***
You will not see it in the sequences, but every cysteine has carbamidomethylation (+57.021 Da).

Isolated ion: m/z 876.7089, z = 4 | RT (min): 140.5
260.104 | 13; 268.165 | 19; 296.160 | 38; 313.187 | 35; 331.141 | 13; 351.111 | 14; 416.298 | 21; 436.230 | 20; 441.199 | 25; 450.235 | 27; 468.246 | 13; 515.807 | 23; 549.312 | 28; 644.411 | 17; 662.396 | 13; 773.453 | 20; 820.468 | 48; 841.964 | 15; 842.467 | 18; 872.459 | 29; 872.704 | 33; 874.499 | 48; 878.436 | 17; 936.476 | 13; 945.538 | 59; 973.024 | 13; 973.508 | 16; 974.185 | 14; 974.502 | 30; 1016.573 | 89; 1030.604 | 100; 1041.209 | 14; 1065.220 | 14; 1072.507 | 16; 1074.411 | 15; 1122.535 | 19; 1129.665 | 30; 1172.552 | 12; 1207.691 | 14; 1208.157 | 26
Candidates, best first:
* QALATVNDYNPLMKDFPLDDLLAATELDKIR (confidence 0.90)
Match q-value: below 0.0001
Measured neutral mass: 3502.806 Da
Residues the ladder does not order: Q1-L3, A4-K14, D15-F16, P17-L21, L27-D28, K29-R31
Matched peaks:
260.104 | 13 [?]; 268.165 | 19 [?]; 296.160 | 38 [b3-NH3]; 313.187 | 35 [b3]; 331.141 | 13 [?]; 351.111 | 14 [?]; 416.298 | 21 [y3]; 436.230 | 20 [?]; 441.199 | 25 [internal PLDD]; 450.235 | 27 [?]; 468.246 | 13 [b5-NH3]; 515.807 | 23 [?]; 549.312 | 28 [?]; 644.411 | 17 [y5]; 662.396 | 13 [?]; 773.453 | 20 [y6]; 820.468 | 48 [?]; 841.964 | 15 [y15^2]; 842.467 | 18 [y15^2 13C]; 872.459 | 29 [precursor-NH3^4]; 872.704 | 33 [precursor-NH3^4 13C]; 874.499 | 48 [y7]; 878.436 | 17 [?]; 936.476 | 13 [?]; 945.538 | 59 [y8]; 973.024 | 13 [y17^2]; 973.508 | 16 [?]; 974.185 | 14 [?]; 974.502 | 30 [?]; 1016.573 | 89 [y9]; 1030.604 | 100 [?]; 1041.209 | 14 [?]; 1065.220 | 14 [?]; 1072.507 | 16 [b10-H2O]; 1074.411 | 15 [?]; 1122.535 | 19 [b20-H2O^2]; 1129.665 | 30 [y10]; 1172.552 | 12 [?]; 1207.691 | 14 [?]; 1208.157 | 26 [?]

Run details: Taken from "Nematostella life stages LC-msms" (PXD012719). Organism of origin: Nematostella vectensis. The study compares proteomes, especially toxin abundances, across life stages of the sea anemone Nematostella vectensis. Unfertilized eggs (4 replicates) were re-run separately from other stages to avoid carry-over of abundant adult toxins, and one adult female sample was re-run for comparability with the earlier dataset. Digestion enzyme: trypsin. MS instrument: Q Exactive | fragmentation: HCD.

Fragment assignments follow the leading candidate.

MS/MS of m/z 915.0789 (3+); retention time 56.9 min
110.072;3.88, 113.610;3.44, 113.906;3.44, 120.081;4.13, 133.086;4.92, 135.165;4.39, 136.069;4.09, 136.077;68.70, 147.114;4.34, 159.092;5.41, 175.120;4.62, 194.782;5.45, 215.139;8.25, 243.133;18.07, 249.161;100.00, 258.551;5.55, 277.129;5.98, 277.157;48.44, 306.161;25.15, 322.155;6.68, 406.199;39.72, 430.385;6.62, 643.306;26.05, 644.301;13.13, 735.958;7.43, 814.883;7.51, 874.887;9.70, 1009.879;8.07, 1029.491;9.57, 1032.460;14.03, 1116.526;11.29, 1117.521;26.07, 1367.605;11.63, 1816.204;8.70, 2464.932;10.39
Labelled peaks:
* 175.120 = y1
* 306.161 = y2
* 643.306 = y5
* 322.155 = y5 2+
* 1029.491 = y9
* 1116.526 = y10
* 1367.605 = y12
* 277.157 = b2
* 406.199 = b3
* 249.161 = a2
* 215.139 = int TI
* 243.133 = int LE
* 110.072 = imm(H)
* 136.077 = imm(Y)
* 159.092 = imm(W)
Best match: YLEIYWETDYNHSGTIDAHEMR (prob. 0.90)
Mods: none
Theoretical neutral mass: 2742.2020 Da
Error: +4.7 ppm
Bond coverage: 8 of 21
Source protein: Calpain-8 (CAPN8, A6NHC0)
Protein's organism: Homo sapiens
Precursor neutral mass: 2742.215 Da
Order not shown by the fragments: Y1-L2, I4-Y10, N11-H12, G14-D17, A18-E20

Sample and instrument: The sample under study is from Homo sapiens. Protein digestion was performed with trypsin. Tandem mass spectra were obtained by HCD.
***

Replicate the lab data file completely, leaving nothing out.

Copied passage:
You will not see it in the sequences, but every cysteine has carbamidomethylation (+57.021 Da).

Isolated ion: m/z 876.7089, z = 4 | RT (min): 140.5
260.104 | 13; 268.165 | 19; 296.160 | 38; 313.187 | 35; 331.141 | 13; 351.111 | 14; 416.298 | 21; 436.230 | 20; 441.199 | 25; 450.235 | 27; 468.246 | 13; 515.807 | 23; 549.312 | 28; 644.411 | 17; 662.396 | 13; 773.453 | 20; 820.468 | 48; 841.964 | 15; 842.467 | 18; 872.459 | 29; 872.704 | 33; 874.499 | 48; 878.436 | 17; 936.476 | 13; 945.538 | 59; 973.024 | 13; 973.508 | 16; 974.185 | 14; 974.502 | 30; 1016.573 | 89; 1030.604 | 100; 1041.209 | 14; 1065.220 | 14; 1072.507 | 16; 1074.411 | 15; 1122.535 | 19; 1129.665 | 30; 1172.552 | 12; 1207.691 | 14; 1208.157 | 26
Candidates, best first:
* QALATVNDYNPLMKDFPLDDLLAATELDKIR (confidence 0.90)
Match q-value: below 0.0001
Measured neutral mass: 3502.806 Da
Residues the ladder does not order: Q1-L3, A4-K14, D15-F16, P17-L21, L27-D28, K29-R31
Matched peaks:
260.104 | 13 [?]; 268.165 | 19 [?]; 296.160 | 38 [b3-NH3]; 313.187 | 35 [b3]; 331.141 | 13 [?]; 351.111 | 14 [?]; 416.298 | 21 [y3]; 436.230 | 20 [?]; 441.199 | 25 [internal PLDD]; 450.235 | 27 [?]; 468.246 | 13 [b5-NH3]; 515.807 | 23 [?]; 549.312 | 28 [?]; 644.411 | 17 [y5]; 662.396 | 13 [?]; 773.453 | 20 [y6]; 820.468 | 48 [?]; 841.964 | 15 [y15^2]; 842.467 | 18 [y15^2 13C]; 872.459 | 29 [precursor-NH3^4]; 872.704 | 33 [precursor-NH3^4 13C]; 874.499 | 48 [y7]; 878.436 | 17 [?]; 936.476 | 13 [?]; 945.538 | 59 [y8]; 973.024 | 13 [y17^2]; 973.508 | 16 [?]; 974.185 | 14 [?]; 974.502 | 30 [?]; 1016.573 | 89 [y9]; 1030.604 | 100 [?]; 1041.209 | 14 [?]; 1065.220 | 14 [?]; 1072.507 | 16 [b10-H2O]; 1074.411 | 15 [?]; 1122.535 | 19 [b20-H2O^2]; 1129.665 | 30 [y10]; 1172.552 | 12 [?]; 1207.691 | 14 [?]; 1208.157 | 26 [?]

Run details: Taken from "Nematostella life stages LC-msms" (PXD012719). Organism of origin: Nematostella vectensis. The study compares proteomes, especially toxin abundances, across life stages of the sea anemone Nematostella vectensis. Unfertilized eggs (4 replicates) were re-run separately from other stages to avoid carry-over of abundant adult toxins, and one adult female sample was re-run for comparability with the earlier dataset. Digestion enzyme: trypsin. MS instrument: Q Exactive | fragmentation: HCD.

Fragment assignments follow the leading candidate.

MS/MS of m/z 915.0789 (3+); retention time 56.9 min
110.072;3.88, 113.610;3.44, 113.906;3.44, 120.081;4.13, 133.086;4.92, 135.165;4.39, 136.069;4.09, 136.077;68.70, 147.114;4.34, 159.092;5.41, 175.120;4.62, 194.782;5.45, 215.139;8.25, 243.133;18.07, 249.161;100.00, 258.551;5.55, 277.129;5.98, 277.157;48.44, 306.161;25.15, 322.155;6.68, 406.199;39.72, 430.385;6.62, 643.306;26.05, 644.301;13.13, 735.958;7.43, 814.883;7.51, 874.887;9.70, 1009.879;8.07, 1029.491;9.57, 1032.460;14.03, 1116.526;11.29, 1117.521;26.07, 1367.605;11.63, 1816.204;8.70, 2464.932;10.39
Labelled peaks:
* 175.120 = y1
* 306.161 = y2
* 643.306 = y5
* 322.155 = y5 2+
* 1029.491 = y9
* 1116.526 = y10
* 1367.605 = y12
* 277.157 = b2
* 406.199 = b3
* 249.161 = a2
* 215.139 = int TI
* 243.133 = int LE
* 110.072 = imm(H)
* 136.077 = imm(Y)
* 159.092 = imm(W)
Best match: YLEIYWETDYNHSGTIDAHEMR (prob. 0.90)
Mods: none
Theoretical neutral mass: 2742.2020 Da
Error: +4.7 ppm
Bond coverage: 8 of 21
Source protein: Calpain-8 (CAPN8, A6NHC0)
Protein's organism: Homo sapiens
Precursor neutral mass: 2742.215 Da
Order not shown by the fragments: Y1-L2, I4-Y10, N11-H12, G14-D17, A18-E20

Sample and instrument: The sample under study is from Homo sapiens. Protein digestion was performed with trypsin. Tandem mass spectra were obtained by HCD.